One of the real joys of the Knoxville Symphony Orchestra’s Chamber Classics Series has always been the potential for musical adventure, and even some discovery, that can be found in the vast territory outside of the usual full orchestra repertoire and in lesser-known works. January’s Chamber Classics concert last Sunday afternoon at the Bijou Theatre under the baton of KSO music director Lucas Richman, titled “Hail Britannia,” was just such an adventure—one that turned out to be incredibly rewarding.
A more accurate title might have been “Just Off the Beaten Path in 20th-Century Britain,” for each of the four works for string orchestra on the program—two by Benjamin Britten, and one each by Peter Warlock and Gustav Holst—had musical twists on specific historical material shaped by the sensibilities of a 20th-century British composer. What also marked each of the works was absolute top-notch ensemble playing and balance by the Knoxville Symphony Chamber Orchestra strings.
“Peter Warlock” was the composing pseudonym of Philip Heseltine, a quirky music essayist/biographer and composer whose party-driven lifestyle and early death at the age of 36 (probably at his own hand) belie a prolific amount of work. His 1926 Capriol Suite, which opened the concert, consists of very free arrangements of tunes found in Thoinot Arbeau’s Orchésographie, a catalog of French Renaissance dances. While Warlock’s base is decidedly Renaissance, his developments are decidedly 20th century, with moments of rhythmic humor and bouts of violent but satisfying dissonance.
A real jewel among the gems of the afternoon turned out to be the work that followed, Benjamin Britten’s Serenade for Tenor, Horn, and Strings. This song cycle takes nocturnal reflections from six different poets (among them, Tennyson, Keats, and Jonson); a wistful horn prologue and epilogue begin and end the piece. Immediately, one is struck by Britten’s (and the performer’s) successful balance—neither text nor music intrudes on the other, but are the ideal complement. Tenor Cody Boling was perfect for Britten’s voice of the poet—clear and articulate, capable of intense sweetness, but with plenty of power and strength. The horn, which adds another poetic voice of dreamy night-time atmosphere and a few textural exclamations, was played beautifully by Jeffery Whaley, KSO’s principal horn. For both soloists, their attention to the extremes of loudness and softness in the marvelous acoustic environment of the Bijou, while solidly handling the intricacies of Britten’s interval leaps, was impressive.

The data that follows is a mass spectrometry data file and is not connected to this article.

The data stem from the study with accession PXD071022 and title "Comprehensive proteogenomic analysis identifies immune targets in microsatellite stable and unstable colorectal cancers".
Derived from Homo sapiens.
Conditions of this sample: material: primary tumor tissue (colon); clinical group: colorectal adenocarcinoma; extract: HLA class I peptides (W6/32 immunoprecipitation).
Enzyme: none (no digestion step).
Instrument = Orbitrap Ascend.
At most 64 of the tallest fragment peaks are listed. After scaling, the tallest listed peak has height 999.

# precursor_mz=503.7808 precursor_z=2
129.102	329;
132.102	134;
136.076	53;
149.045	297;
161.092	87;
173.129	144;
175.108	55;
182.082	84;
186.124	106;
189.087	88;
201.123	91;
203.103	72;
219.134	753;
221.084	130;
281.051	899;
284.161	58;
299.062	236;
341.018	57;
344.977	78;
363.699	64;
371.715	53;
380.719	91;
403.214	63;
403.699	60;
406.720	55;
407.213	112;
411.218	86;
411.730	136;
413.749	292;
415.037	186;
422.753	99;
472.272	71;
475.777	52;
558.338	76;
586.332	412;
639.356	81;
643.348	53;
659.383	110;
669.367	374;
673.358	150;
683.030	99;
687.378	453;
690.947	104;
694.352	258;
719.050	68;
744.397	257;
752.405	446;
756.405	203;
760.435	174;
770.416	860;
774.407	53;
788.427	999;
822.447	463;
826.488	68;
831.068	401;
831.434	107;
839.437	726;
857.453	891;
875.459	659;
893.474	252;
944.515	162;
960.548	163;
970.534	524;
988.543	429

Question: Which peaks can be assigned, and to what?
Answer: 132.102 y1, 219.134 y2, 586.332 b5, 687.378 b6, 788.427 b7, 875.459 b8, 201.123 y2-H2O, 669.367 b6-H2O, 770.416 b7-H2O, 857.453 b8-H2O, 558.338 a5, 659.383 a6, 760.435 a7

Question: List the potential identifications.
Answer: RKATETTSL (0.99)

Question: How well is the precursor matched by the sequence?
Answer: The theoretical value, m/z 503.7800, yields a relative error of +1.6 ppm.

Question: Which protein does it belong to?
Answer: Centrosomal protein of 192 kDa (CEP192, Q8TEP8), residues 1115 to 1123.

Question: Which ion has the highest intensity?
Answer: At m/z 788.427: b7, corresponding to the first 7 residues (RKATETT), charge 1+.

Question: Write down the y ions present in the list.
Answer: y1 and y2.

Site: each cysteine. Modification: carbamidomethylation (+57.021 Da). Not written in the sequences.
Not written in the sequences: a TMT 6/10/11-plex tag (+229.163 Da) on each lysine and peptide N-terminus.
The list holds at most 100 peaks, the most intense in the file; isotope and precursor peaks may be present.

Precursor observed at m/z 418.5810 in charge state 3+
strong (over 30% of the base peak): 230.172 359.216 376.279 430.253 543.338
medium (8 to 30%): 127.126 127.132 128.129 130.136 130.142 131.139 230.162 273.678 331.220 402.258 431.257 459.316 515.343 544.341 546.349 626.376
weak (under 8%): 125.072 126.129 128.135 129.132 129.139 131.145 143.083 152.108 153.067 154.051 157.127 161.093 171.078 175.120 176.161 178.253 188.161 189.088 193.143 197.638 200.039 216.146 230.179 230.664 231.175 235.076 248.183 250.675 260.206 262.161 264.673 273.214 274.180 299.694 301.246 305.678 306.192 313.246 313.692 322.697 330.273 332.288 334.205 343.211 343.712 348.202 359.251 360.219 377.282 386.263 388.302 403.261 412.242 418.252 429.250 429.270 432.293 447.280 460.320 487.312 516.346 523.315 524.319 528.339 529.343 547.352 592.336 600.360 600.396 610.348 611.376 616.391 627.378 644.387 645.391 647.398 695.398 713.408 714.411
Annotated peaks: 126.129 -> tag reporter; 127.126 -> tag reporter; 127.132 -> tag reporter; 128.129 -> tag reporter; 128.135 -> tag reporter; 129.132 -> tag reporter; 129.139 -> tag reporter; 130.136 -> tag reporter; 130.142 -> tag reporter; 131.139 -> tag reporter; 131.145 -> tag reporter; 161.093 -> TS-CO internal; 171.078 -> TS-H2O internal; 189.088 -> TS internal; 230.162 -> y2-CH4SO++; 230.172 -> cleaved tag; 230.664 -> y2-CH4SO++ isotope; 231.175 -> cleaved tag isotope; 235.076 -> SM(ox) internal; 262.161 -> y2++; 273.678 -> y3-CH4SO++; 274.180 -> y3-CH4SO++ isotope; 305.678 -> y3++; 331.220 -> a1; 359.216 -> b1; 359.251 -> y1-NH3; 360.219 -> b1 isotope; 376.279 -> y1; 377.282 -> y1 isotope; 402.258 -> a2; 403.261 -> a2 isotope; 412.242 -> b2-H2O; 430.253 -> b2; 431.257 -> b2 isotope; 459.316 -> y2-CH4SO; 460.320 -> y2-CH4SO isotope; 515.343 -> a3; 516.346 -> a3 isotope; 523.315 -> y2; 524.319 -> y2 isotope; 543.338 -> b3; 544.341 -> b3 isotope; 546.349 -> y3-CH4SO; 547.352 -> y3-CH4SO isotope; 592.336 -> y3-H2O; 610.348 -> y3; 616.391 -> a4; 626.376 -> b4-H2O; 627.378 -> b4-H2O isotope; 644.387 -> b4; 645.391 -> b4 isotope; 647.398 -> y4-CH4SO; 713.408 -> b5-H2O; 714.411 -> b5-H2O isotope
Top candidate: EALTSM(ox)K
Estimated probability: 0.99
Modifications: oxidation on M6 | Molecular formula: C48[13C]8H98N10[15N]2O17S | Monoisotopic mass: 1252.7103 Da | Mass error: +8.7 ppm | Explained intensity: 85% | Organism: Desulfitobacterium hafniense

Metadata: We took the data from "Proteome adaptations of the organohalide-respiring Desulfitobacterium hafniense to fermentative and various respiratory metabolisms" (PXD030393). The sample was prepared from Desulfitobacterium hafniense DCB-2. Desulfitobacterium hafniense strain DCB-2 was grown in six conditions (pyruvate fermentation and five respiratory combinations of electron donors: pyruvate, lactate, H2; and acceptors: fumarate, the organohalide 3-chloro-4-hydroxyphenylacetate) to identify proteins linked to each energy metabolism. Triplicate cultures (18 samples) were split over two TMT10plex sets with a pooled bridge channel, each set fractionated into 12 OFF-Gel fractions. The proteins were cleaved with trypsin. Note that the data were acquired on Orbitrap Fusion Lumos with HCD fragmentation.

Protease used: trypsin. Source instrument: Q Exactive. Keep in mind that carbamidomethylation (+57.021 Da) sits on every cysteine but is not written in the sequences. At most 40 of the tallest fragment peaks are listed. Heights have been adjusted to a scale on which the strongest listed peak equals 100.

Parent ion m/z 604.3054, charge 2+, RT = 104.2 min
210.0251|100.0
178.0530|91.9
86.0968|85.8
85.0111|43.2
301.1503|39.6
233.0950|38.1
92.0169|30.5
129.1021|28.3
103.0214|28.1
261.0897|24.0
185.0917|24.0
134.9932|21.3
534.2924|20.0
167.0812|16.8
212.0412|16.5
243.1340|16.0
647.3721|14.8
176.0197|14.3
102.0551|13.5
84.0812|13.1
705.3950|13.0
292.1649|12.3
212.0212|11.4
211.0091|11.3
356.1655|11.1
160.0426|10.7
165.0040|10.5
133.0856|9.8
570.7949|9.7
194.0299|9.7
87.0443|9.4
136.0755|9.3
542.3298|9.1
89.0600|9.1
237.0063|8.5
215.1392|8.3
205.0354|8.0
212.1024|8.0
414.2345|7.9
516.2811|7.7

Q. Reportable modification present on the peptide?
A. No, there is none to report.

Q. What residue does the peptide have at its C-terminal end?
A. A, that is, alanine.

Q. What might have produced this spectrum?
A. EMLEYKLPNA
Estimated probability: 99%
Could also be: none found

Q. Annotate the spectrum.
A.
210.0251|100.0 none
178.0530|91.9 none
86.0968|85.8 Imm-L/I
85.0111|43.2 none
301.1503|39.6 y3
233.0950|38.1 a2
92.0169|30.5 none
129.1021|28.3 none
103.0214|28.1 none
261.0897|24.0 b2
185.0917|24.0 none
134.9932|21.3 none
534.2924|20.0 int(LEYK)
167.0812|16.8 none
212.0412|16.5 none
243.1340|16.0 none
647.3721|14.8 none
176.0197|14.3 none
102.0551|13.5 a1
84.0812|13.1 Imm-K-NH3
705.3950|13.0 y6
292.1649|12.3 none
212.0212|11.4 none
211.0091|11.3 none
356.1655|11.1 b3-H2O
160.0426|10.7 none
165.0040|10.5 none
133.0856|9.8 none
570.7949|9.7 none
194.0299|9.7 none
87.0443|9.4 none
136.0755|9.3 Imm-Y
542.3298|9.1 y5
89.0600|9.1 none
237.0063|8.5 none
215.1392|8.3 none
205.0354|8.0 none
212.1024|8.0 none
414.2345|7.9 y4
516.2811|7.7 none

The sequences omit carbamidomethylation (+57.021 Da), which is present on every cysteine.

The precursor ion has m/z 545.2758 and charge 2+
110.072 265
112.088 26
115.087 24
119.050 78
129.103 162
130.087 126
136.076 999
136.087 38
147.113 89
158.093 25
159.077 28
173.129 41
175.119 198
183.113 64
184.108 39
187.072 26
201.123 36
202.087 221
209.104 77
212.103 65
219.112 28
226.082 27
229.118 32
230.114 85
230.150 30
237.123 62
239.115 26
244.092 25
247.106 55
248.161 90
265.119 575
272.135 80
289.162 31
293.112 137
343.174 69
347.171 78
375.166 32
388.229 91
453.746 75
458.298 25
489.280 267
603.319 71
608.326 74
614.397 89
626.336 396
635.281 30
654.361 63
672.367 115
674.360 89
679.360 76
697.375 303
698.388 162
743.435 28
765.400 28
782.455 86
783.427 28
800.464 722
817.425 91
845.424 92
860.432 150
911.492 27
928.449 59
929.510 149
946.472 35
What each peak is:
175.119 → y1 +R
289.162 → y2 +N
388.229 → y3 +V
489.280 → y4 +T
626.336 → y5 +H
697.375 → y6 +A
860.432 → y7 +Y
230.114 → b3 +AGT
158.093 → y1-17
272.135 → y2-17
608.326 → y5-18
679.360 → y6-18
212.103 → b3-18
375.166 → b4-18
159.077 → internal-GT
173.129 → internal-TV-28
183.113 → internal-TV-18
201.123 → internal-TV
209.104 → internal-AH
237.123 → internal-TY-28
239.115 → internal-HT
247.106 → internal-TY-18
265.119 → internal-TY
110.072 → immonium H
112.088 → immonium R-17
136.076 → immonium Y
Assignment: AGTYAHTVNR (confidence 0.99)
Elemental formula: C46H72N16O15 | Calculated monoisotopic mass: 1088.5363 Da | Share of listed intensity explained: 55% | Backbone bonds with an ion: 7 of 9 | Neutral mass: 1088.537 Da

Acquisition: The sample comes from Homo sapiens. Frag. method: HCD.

Another work by Britten, Variations on a Theme of Frank Bridge for String Orchestra, from 1937, followed the intermission. Frank Bridge was an English composer who tutored Britten from time to time and influenced him musically and philosophically. At age 24, Britten received the opportunity to honor his mentor by composing this work based on the second of Three Idylls for String Quartet. The young Britten chose a number of historical forms for his variations, including Italian opera, Baroque dances, waltzes, and a funeral march. Appropriately, Richman gave each movement a distinct flavor and richness.
Richman concluded with Gustav Holst’s St. Paul’s Suite for Strings, a work the composer wrote for the school where he taught, the St. Paul Girls’ School. This four-movement work took the orchestra on a wild rhythmic ride, one that also touches on one of Holst’s loves: the English folk song.
Featured in the third movement, “Intermezzo,” were some lovely solo violin and viola passages played by Gabriel Lefkowitz and Kathryn Gawne. In the fourth movement, the folk song “The Dargason” is somewhat harmonically disguised, but there is no mistaking Holst’s use of “Greensleeves.” Holst then manages a satisfying melodic slight-of-hand by mixing the two for the finale.
The only cultural disappointment of the afternoon was in the crowd on the way out of the theatre, when I overheard a very elderly man proclaim seriously, “Dang, they didn’t even play ‘Hail Britannia’ at all.” I guess you just can’t please everyone.